Their vehicle abruptly and comically runs out of power right at the hinge of this glorious moment. Thankfully, Glenn’s a mechanic: he fixes things. Rick and Michonne have another sensitive moment together (hmmmmmm). Michonne explains to Rick that “this fight is over. You gotta let it go”. But for Rick, it’s a ton easier said than one. When can you fully allow yourself to be vulnerable? To let someone into your life? On the bright side, “the rules keep changing”, and this is the only thing that makes going to Alexandria feel okay.
During their break, Rick wanders off for a couple of minutes, where he approaches a house and scavenges the outside belongings to find a blender. He puts his gun inside (just normal Rick things). I normally would brush this off as Rick being extremely odd as usual, but since it got its own scene it’s gotta be of some merit/significance in the future.
As they pull up to the gates of Alexandria and the sounds of children laughing as they play filter in, we get the most raw and intense change in emotions on Rick’s face, from tension to relief, possibly happiness. Could things actually be okay here? Will Rick finally be able to smile? It seems like anything is possible and hopeful at this point.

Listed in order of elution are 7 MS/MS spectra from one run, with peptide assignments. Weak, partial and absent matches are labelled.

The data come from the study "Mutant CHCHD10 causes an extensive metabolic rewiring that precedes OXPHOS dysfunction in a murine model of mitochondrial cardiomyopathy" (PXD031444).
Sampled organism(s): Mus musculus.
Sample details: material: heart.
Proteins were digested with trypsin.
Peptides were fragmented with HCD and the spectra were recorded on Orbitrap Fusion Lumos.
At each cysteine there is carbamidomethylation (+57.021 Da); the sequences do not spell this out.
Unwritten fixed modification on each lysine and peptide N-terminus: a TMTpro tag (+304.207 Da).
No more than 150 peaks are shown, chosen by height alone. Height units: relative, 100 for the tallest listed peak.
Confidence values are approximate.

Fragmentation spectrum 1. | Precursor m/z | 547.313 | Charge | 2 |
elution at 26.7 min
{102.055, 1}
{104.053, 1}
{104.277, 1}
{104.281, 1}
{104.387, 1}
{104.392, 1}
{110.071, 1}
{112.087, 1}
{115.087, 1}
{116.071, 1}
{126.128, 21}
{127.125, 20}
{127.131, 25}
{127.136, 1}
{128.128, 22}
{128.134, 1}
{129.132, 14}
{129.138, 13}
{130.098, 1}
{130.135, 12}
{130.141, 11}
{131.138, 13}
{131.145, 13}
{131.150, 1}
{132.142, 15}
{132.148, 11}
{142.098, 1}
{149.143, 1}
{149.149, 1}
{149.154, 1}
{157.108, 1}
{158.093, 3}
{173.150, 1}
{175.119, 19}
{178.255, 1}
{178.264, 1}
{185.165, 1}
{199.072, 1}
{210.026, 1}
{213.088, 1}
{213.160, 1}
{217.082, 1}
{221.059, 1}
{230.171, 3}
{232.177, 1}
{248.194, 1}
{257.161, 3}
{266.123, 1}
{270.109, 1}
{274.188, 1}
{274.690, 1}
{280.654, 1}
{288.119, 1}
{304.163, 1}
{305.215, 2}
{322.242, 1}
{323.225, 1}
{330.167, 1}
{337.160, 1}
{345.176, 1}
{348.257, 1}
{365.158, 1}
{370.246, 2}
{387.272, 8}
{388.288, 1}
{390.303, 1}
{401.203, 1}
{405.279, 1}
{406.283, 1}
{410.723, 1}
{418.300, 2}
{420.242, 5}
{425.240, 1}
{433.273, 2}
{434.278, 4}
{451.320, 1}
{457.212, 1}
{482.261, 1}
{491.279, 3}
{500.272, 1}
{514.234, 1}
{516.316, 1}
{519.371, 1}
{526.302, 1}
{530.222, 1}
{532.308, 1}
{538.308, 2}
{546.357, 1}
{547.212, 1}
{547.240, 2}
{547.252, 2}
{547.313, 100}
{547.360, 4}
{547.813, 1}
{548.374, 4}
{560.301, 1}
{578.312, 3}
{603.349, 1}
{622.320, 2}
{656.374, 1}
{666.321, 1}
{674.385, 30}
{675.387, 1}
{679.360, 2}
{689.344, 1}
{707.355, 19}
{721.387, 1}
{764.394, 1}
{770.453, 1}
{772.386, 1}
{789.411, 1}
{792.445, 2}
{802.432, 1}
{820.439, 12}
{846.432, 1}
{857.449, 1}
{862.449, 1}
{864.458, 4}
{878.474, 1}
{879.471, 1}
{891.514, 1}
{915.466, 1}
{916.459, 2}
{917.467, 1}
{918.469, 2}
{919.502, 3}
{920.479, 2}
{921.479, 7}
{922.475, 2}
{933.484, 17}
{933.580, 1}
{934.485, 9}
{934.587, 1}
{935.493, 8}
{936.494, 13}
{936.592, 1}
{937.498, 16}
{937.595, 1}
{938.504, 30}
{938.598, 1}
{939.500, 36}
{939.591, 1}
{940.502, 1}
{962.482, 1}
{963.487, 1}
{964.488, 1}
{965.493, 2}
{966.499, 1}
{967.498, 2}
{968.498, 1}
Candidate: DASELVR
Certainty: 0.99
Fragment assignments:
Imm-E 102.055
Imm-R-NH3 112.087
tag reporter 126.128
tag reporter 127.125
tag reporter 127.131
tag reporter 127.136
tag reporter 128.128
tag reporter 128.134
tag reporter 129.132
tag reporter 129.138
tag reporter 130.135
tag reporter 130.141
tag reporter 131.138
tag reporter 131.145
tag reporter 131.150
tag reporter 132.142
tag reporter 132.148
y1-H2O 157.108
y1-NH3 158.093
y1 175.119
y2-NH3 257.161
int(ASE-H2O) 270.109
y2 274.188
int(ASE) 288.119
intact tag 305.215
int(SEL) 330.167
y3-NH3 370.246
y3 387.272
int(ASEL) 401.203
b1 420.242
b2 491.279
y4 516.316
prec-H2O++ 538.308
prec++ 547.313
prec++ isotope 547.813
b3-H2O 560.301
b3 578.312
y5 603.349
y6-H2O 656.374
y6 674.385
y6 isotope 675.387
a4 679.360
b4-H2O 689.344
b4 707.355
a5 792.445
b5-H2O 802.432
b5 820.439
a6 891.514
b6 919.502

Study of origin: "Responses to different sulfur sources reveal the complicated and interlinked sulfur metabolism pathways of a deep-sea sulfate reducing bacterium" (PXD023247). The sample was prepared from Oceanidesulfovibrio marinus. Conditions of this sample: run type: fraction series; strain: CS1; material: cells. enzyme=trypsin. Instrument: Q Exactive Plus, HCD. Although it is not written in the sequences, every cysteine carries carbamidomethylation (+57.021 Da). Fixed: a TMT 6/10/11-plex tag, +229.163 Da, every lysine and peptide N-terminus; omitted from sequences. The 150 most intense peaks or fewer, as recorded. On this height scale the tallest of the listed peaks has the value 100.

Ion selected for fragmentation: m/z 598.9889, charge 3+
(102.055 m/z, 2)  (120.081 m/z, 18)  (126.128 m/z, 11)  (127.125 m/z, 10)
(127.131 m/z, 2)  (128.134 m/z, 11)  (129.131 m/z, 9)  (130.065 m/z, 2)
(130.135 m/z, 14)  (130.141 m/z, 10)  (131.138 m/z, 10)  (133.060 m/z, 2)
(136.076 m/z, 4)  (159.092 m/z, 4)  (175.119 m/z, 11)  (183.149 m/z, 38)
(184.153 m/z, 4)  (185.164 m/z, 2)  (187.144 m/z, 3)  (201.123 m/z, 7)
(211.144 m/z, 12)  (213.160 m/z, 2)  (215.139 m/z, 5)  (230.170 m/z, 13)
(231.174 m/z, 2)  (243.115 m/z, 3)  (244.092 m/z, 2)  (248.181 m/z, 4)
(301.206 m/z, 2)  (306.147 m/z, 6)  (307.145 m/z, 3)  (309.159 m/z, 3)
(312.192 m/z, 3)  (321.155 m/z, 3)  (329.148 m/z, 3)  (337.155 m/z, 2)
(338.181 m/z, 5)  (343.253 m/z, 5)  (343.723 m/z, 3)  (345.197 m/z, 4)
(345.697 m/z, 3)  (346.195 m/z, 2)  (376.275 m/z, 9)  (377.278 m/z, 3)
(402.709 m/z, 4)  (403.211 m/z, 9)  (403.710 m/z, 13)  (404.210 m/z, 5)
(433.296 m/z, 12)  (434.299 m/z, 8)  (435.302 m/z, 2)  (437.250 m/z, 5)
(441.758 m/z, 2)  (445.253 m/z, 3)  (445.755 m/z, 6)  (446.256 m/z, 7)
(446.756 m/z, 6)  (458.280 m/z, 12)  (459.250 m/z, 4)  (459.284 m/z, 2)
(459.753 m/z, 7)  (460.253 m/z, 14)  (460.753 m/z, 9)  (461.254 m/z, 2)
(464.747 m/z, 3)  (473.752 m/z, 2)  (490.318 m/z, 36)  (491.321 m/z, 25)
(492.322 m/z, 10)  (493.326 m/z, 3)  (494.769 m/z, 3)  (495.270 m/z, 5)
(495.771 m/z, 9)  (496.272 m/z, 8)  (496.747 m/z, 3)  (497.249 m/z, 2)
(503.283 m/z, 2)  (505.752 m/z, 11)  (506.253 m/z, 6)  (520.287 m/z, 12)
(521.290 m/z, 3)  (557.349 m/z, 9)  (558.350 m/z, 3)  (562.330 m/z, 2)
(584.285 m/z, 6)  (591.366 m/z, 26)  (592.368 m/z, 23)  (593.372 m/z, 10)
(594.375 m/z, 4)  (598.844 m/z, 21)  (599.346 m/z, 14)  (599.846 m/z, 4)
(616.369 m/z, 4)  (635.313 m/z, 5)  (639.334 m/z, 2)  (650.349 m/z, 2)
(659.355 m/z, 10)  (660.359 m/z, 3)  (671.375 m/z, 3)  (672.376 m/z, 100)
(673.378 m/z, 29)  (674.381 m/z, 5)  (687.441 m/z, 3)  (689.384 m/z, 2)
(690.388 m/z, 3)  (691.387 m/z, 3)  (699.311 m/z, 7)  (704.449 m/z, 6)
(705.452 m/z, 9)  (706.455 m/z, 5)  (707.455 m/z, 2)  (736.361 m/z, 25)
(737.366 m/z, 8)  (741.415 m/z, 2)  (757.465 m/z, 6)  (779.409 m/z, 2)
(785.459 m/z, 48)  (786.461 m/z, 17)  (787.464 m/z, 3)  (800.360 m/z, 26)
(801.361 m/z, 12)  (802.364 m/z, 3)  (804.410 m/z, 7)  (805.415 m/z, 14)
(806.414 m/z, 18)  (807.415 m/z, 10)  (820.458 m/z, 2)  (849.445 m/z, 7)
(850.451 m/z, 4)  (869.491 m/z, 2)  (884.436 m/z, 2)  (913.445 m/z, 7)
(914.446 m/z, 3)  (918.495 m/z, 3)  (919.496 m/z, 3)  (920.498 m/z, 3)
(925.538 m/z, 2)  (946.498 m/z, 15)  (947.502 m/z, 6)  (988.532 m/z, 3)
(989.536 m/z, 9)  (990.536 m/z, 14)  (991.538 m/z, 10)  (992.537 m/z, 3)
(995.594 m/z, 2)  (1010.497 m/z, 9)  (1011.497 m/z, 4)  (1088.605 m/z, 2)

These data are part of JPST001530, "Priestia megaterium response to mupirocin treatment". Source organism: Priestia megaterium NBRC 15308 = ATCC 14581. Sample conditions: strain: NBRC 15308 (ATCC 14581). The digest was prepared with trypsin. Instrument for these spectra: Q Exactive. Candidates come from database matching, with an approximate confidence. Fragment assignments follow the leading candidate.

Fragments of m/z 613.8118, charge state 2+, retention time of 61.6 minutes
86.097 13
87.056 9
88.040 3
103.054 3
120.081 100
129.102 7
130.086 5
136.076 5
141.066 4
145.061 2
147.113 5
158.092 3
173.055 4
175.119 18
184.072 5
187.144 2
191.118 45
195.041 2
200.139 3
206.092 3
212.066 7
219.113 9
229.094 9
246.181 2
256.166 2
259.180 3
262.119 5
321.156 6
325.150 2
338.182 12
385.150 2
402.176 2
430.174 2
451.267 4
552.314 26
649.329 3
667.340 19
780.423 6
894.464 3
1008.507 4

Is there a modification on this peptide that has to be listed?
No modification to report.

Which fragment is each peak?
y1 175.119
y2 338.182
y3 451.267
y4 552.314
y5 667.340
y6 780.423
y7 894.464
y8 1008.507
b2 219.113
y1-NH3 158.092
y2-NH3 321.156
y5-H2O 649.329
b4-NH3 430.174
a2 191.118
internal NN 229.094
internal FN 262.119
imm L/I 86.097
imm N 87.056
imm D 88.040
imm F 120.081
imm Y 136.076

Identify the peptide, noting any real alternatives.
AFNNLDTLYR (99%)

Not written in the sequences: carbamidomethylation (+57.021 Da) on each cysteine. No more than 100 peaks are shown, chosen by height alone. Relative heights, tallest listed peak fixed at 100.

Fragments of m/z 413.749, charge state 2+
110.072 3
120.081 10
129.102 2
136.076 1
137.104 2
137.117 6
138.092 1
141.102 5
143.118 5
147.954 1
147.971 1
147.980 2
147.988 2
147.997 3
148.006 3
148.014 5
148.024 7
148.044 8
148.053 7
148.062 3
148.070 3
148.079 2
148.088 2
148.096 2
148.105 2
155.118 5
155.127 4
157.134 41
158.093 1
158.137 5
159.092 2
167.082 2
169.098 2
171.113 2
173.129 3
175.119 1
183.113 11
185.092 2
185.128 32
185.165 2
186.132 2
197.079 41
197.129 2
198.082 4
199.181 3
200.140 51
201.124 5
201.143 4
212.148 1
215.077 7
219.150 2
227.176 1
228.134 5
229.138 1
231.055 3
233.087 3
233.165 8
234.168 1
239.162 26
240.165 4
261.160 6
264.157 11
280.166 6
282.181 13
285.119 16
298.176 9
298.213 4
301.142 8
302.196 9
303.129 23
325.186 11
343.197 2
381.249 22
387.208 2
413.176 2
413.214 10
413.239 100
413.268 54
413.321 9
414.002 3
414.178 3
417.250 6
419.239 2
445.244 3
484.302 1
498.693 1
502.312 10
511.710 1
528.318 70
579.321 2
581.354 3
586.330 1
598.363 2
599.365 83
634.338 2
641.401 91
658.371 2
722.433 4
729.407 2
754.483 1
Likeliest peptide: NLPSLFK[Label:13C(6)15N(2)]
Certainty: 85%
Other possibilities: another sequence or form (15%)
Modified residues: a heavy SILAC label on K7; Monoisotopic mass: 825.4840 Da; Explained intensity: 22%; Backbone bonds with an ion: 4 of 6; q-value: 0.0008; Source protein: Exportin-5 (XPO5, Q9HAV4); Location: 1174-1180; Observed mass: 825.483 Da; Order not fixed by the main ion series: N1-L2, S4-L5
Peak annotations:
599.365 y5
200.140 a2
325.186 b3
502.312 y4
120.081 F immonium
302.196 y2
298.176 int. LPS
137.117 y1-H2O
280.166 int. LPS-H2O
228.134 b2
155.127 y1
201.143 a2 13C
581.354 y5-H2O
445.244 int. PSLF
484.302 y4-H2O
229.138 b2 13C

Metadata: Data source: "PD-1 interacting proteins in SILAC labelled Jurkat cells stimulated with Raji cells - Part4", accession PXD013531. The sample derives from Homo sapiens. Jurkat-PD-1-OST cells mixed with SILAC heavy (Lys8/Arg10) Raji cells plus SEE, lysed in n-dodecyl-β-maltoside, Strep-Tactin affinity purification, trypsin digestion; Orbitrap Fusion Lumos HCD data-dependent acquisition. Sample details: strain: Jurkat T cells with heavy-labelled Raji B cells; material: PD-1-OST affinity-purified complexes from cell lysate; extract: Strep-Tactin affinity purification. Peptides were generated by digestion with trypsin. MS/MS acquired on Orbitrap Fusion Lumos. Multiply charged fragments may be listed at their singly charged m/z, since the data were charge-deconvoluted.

Well, I gotta say that this episode delivered. I was thoroughly engaged and totally into the change of pace. We’re completely left in the dark about how Alexandria functions as a society, and that’s a good thing.
In the broader scheme of things, Rick’s development is super important and significant. The fact that he was willing to let down his guard, and not so easily, means something for future Rick. Will he be a changed man in Alexandria? And though I haven’t totally been into the idea of Rick and Michonne, their synchronized thoughts and many alone-time moments make me a little… curious.
As I mentioned before, I am super excited about the introduction of Aaron and Eric. I just really hope this relationship is given the attention it deserves, should the characters become more significant in future episodes. There honestly needs to be more action in this show (and I’m not talkin’ humans-killing-walkers-action).
As an episode on its own, it wasn’t too shabby. But considering where the rest of Season 5 has been taking us, “The Distance” is a HUGE turning point for the group. Let’s hope that we don’t run into a typical Hospital/Woodbury/Terminus situation in Alexandria.